Novel methods in adrenal research: a metabolomics approach
Metabolic alterations have implications in a spectrum of tissue functions and disease. Aided by novel molecular biological and computational tools, our understanding of physiological and pathological processes underpinning endocrine and endocrine-related disease has significantly expanded over the last decade. Herein, we focus on novel metabolomics-related methodologies in adrenal research: in situ metabolomics by mass spectrometry imaging, steroid metabolomics by gas and liquid chromatography–mass spectrometry, energy pathway metabologenomics by liquid chromatography–mass spectrometry-based metabolomics of Krebs cycle intermediates, and cellular reprogramming to generate functional steroidogenic cells and hence to modulate the steroid metabolome. All four techniques to assess and/or modulate the metabolome in biological systems provide tremendous opportunities to manage neoplastic and non-neoplastic disease of the adrenal glands in the era of precision medicine. In this context, we discuss emerging clinical applications and/or promising metabolic-driven research towards diagnostic, prognostic, predictive and therapeutic biomarkers in tumours arising from the adrenal gland and extra-adrenal paraganglia as well as modern approaches to delineate and reprogram adrenal metabolism.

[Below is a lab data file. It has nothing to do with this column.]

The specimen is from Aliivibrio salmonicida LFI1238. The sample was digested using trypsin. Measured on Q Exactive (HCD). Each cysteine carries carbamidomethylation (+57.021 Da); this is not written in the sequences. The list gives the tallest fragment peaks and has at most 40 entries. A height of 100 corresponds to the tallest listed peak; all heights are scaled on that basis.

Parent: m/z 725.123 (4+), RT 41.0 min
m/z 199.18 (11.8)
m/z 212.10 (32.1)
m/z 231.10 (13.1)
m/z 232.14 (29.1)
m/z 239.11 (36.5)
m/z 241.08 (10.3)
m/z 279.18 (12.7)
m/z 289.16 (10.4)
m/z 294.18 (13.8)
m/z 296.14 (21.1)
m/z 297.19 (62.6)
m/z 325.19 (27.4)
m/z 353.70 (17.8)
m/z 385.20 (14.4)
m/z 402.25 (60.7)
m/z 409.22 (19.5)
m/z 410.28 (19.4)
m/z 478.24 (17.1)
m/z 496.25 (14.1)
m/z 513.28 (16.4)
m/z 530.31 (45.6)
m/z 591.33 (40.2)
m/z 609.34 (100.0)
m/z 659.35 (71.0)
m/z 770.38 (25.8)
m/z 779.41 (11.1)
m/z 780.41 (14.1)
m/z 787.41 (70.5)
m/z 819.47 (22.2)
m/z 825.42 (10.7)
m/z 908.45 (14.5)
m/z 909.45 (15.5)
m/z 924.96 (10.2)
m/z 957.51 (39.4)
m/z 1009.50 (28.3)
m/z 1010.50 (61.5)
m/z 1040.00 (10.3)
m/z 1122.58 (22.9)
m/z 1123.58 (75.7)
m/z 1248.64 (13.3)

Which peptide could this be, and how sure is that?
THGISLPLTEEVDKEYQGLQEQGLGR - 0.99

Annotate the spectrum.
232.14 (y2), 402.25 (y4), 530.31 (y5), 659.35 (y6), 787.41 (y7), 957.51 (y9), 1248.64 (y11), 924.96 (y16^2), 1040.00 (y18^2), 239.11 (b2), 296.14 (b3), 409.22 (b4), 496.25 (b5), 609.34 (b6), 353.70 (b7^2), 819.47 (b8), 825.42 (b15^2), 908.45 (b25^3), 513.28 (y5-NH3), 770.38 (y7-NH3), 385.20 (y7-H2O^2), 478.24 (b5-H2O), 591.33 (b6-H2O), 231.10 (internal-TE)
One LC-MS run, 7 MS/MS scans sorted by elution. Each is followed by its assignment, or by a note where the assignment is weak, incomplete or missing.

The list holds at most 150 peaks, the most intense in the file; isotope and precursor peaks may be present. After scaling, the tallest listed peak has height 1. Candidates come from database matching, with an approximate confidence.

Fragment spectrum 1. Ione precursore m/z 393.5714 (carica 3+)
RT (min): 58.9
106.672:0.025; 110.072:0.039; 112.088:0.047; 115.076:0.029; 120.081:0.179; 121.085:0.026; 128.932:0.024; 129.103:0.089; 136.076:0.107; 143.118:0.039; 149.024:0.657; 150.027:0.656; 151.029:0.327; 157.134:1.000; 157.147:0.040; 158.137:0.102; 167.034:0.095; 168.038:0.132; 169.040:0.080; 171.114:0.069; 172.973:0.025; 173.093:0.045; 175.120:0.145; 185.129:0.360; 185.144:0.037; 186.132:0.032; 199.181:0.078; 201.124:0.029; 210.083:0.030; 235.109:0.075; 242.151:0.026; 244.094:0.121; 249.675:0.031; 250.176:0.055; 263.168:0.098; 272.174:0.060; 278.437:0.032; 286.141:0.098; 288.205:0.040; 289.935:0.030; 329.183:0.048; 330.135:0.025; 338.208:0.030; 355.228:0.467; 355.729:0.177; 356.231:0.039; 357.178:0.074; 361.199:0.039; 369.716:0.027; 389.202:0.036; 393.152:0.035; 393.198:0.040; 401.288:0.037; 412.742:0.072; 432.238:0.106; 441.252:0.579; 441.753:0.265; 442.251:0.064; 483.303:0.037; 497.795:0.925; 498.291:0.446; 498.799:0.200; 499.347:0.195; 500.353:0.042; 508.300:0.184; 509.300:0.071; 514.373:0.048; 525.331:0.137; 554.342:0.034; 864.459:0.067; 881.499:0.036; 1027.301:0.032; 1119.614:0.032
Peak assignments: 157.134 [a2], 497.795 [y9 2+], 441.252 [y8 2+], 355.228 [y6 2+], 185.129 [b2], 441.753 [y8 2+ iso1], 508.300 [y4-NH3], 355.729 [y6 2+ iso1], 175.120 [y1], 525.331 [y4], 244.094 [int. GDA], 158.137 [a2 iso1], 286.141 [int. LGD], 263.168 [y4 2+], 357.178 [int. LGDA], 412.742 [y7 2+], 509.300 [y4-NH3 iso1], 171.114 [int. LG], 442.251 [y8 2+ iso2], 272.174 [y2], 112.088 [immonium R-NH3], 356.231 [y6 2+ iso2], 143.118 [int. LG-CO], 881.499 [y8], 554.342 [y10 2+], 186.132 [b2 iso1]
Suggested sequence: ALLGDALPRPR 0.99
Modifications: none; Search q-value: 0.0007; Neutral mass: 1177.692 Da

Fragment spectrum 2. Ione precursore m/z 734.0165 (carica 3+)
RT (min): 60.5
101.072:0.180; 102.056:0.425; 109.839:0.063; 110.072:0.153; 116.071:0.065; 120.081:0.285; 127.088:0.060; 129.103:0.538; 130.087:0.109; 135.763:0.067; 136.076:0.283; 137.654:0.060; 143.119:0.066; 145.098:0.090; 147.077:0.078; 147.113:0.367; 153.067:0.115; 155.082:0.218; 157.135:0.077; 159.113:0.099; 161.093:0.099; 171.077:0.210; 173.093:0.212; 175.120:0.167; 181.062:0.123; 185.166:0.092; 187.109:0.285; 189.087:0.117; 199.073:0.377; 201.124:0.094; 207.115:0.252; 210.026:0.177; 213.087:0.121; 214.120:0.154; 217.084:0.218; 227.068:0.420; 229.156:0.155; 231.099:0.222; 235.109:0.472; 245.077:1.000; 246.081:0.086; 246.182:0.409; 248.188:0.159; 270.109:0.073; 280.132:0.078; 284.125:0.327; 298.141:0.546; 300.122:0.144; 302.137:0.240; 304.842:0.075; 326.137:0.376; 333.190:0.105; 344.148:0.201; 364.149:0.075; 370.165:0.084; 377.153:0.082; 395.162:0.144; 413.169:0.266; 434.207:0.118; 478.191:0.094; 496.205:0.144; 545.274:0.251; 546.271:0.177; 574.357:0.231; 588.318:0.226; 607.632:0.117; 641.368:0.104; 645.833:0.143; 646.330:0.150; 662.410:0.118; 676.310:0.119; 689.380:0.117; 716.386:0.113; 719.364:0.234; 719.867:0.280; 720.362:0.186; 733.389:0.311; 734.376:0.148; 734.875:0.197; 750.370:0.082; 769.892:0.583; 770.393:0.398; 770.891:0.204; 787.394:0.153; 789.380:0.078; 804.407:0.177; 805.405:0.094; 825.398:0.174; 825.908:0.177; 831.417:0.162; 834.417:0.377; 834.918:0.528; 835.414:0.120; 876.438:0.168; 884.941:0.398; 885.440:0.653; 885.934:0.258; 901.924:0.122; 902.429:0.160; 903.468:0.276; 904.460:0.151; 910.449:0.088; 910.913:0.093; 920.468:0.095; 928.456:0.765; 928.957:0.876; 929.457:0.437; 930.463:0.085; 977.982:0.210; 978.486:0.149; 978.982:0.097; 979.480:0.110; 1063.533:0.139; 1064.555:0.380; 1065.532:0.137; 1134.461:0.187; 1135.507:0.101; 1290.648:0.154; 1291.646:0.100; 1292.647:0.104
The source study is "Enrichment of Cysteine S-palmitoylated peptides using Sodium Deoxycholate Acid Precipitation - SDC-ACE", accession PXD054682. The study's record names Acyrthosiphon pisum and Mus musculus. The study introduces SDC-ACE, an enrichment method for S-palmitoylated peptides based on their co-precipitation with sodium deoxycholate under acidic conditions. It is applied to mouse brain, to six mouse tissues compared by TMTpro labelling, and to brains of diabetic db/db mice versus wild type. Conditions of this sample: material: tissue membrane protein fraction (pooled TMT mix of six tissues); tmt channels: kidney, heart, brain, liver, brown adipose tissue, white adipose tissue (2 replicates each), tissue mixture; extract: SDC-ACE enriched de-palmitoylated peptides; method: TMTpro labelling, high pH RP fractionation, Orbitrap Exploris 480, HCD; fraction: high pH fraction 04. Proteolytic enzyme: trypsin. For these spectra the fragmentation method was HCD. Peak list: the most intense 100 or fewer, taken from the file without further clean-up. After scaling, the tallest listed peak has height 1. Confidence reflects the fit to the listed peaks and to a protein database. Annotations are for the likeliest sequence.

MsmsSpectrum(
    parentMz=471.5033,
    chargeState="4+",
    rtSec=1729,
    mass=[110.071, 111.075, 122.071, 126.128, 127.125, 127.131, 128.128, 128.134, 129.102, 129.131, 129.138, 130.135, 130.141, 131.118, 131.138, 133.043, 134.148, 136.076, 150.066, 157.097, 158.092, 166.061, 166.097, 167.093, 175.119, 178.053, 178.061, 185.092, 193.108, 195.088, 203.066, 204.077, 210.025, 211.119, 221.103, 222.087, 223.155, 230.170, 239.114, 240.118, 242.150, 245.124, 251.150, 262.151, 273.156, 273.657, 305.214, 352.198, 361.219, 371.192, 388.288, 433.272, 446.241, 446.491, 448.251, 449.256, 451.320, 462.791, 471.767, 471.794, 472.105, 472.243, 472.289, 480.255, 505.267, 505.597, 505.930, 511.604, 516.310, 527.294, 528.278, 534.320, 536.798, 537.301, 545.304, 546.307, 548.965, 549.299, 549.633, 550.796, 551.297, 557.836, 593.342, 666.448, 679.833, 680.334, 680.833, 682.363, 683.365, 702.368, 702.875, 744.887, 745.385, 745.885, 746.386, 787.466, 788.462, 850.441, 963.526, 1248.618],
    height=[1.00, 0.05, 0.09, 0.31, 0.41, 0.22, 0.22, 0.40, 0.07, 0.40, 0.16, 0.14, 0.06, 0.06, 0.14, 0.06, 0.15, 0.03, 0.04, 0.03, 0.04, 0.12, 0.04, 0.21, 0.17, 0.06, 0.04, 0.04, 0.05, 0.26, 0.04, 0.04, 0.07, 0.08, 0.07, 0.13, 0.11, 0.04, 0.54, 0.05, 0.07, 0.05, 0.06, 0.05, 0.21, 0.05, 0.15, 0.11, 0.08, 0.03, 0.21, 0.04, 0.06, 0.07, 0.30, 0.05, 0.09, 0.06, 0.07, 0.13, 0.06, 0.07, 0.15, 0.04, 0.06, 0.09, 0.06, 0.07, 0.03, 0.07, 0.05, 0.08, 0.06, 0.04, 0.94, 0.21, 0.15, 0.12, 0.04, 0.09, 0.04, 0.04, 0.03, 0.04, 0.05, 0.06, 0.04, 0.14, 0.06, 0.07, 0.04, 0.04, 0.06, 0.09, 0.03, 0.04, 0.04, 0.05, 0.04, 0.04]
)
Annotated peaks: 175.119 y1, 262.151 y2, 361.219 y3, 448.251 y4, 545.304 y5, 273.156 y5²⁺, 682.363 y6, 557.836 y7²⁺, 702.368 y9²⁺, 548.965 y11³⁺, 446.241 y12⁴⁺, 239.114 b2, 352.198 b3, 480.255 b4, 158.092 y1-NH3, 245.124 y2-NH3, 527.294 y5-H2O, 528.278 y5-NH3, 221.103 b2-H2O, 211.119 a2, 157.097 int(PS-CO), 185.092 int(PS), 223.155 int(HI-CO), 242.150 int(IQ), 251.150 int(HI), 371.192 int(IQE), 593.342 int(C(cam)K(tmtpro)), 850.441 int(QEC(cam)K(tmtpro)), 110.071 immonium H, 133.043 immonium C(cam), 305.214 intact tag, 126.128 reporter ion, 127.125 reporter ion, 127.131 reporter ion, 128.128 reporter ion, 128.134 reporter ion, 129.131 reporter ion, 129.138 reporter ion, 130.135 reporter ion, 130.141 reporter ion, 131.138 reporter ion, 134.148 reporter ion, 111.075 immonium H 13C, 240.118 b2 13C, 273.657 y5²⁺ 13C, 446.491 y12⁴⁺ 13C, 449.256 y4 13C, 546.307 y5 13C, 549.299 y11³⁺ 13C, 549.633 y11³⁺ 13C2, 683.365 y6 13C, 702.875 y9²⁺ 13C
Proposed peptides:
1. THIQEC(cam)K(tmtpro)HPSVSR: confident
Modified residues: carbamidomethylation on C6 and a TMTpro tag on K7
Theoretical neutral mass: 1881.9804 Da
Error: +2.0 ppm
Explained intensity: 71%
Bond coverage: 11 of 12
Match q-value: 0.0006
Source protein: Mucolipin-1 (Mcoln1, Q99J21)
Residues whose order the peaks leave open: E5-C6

KeywordsAdrenal glands In situ metabolomics Steroid metabolomics Metabologenomics Cellular reprogramming
Dr. Papathomas is supported by the Pathological Society of Great Britain and Ireland (PathSoc 2018 Visiting Fellowship). Dr. Chortis is supported by the Academy of Medical Sciences (Starter Grant for Clinical Lecturers). Dr. Arlt and Dr Eisenhofer are supported by the European Commission Horizon 2020 Programme under Grant agreement 633893 (ENSAT-HT). Drs. Eisenhofer and Richter are supported by Grants from Deutsche Forschungsgemeinschaft (CRC/Transregio 205) and the Paradifference foundation. Dr. Walch is supported by the Ministry of Education and Research of the Federal Republic of Germany (BMBF; 01ZX1210B and 01KT1615), the Deutsche Forschungsgemeinschaft (SFB 824 C4, CRC/Transregio 205/1) and the Deutsche Krebshilfe (70112617).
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